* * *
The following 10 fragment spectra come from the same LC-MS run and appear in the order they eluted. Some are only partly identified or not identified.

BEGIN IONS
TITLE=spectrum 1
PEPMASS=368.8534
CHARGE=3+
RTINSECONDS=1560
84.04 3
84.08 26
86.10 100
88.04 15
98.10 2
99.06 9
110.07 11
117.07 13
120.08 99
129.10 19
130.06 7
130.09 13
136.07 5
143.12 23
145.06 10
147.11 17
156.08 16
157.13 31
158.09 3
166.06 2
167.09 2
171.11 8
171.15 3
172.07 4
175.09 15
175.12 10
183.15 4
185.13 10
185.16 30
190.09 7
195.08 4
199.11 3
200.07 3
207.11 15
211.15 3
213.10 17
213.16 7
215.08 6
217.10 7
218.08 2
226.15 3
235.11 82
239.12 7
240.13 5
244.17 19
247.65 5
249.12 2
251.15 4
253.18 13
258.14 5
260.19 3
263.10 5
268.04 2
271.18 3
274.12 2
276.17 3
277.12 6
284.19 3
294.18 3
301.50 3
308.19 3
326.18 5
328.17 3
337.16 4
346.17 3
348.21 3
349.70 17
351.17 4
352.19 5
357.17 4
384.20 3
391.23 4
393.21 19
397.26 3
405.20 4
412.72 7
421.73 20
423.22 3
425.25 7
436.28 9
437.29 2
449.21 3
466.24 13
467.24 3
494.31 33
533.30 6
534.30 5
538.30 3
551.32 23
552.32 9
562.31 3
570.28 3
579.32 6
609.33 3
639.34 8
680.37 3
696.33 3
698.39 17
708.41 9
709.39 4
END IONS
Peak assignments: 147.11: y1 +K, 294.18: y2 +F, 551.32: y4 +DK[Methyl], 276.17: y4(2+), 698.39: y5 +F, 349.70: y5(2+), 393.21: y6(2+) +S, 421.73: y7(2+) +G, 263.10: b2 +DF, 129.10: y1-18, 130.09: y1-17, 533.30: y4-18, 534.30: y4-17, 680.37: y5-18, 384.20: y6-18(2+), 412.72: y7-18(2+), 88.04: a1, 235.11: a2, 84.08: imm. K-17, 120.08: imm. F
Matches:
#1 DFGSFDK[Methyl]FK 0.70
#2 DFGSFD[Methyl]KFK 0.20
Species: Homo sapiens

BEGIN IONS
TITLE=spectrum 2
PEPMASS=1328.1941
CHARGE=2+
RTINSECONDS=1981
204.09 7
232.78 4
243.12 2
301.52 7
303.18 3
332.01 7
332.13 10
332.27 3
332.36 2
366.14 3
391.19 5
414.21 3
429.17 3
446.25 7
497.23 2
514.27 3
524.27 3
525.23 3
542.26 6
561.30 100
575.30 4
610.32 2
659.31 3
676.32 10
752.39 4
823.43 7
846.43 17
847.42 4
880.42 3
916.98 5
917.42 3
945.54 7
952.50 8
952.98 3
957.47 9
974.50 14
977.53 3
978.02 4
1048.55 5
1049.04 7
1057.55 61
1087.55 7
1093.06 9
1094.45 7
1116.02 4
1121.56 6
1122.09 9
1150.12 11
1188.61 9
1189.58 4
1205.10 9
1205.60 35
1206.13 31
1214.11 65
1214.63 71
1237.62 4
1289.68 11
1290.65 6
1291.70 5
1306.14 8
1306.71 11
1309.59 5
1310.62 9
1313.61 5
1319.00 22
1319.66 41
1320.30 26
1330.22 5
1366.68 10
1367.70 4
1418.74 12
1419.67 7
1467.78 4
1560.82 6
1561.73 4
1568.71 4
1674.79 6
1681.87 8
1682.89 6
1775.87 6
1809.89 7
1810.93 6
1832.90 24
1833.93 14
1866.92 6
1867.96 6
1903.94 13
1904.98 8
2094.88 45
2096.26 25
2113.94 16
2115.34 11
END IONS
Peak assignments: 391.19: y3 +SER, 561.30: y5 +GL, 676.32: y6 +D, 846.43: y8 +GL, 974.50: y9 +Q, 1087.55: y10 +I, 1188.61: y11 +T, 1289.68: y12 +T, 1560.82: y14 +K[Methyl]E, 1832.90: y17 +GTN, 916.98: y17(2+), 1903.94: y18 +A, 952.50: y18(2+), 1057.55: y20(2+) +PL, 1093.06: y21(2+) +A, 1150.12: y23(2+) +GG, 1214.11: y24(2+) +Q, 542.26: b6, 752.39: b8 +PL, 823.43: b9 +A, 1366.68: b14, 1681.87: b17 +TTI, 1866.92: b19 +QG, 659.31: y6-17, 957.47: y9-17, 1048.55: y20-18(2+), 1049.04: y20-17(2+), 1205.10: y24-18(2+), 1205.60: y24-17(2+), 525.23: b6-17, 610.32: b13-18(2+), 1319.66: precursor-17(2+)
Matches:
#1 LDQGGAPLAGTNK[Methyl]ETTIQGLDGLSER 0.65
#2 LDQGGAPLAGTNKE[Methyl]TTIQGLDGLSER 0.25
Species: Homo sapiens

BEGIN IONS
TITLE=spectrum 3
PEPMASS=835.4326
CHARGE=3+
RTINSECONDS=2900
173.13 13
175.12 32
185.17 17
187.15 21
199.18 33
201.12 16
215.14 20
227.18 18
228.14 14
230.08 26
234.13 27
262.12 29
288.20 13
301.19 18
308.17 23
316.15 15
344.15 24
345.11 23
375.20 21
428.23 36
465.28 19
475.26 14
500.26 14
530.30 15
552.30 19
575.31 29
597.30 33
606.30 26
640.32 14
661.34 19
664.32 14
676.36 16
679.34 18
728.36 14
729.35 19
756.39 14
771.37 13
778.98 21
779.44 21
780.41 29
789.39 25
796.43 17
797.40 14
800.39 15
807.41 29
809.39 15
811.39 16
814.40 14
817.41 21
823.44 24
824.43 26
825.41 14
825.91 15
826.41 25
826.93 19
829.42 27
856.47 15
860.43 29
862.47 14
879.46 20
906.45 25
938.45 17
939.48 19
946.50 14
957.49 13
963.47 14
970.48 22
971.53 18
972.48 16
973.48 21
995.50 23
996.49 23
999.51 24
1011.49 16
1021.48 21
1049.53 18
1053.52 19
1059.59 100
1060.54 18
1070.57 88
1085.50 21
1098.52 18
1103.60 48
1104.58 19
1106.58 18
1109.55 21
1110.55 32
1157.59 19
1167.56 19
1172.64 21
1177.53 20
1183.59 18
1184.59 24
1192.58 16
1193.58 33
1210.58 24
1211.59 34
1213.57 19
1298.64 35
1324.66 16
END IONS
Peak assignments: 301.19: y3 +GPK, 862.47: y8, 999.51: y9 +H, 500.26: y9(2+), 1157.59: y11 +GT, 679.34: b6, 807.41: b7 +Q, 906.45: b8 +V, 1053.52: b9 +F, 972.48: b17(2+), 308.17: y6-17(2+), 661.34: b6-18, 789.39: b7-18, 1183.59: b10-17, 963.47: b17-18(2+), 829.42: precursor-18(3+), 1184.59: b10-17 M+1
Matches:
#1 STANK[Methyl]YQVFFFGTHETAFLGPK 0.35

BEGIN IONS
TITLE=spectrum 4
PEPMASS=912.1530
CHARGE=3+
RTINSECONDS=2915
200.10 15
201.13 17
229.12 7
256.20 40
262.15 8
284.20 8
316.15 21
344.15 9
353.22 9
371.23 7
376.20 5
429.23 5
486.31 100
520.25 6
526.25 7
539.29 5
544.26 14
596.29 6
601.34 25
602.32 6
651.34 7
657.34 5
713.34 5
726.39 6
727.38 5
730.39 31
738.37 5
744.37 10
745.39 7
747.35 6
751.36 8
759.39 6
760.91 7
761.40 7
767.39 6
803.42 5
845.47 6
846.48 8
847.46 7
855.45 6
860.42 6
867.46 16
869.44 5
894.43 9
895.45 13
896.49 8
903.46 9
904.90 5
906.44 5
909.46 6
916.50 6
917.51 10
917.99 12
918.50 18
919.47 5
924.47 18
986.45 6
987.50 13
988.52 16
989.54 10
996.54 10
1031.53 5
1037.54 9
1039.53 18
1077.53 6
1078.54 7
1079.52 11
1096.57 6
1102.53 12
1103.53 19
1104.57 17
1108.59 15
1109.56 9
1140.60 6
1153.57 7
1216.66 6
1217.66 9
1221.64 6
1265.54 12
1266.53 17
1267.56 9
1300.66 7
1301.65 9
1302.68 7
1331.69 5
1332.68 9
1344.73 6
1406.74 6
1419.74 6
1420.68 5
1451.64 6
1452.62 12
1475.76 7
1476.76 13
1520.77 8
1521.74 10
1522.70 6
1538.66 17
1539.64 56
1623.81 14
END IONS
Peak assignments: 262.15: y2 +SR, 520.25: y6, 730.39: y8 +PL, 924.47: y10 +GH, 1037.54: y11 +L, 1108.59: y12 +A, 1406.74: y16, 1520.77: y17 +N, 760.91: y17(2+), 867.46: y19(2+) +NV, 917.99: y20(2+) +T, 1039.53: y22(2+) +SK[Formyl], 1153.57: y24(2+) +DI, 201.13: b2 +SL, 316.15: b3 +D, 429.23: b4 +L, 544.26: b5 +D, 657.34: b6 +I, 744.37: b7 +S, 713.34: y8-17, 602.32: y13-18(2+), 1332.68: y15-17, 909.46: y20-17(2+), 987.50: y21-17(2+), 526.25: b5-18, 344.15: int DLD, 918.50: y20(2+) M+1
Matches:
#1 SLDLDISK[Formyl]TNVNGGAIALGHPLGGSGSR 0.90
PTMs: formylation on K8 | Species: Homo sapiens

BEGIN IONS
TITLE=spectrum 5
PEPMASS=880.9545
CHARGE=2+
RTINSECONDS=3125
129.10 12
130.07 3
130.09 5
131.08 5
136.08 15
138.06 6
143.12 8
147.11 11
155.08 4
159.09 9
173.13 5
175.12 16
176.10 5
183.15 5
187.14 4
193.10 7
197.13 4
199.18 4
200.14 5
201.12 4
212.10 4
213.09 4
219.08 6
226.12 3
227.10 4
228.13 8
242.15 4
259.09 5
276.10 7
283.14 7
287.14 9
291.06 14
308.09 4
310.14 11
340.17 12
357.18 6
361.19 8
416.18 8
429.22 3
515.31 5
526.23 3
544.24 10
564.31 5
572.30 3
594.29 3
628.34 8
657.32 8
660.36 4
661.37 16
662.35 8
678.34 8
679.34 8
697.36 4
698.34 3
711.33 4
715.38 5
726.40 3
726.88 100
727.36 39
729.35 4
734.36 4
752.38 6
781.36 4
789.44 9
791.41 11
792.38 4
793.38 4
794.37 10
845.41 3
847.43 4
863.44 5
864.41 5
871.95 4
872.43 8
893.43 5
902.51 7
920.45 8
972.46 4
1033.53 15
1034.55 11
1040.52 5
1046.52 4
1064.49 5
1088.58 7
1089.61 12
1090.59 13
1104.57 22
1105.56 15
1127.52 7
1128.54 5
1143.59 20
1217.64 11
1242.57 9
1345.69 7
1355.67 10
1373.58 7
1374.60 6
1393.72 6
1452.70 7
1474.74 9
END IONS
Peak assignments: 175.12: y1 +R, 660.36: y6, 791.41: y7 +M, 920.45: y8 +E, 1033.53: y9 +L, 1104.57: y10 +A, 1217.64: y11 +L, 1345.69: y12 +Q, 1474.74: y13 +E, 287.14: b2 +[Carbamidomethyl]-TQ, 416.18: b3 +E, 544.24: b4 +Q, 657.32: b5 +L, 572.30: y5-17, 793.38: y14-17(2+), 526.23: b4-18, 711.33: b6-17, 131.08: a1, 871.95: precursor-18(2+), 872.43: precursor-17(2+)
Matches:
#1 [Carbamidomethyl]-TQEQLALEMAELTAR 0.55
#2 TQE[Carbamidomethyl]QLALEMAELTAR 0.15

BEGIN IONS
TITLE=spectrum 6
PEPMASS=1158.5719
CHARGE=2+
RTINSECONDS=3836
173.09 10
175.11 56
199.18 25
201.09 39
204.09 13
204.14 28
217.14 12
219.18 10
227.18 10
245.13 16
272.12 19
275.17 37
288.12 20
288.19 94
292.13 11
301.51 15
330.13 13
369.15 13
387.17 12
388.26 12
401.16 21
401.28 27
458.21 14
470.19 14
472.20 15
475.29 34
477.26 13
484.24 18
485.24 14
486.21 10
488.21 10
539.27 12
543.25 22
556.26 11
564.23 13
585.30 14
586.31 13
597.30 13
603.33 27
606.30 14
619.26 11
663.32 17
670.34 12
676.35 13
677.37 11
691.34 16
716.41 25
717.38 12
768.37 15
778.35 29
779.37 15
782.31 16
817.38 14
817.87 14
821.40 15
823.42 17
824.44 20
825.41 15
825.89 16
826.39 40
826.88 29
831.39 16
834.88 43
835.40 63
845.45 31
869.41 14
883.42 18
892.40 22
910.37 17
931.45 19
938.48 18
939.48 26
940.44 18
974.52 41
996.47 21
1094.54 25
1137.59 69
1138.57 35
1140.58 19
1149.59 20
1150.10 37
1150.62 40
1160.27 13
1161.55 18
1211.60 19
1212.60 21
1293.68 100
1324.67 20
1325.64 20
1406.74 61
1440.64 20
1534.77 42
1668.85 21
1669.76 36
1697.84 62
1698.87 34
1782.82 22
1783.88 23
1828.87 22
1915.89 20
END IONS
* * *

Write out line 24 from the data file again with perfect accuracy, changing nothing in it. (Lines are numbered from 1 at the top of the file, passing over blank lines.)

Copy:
157.13 31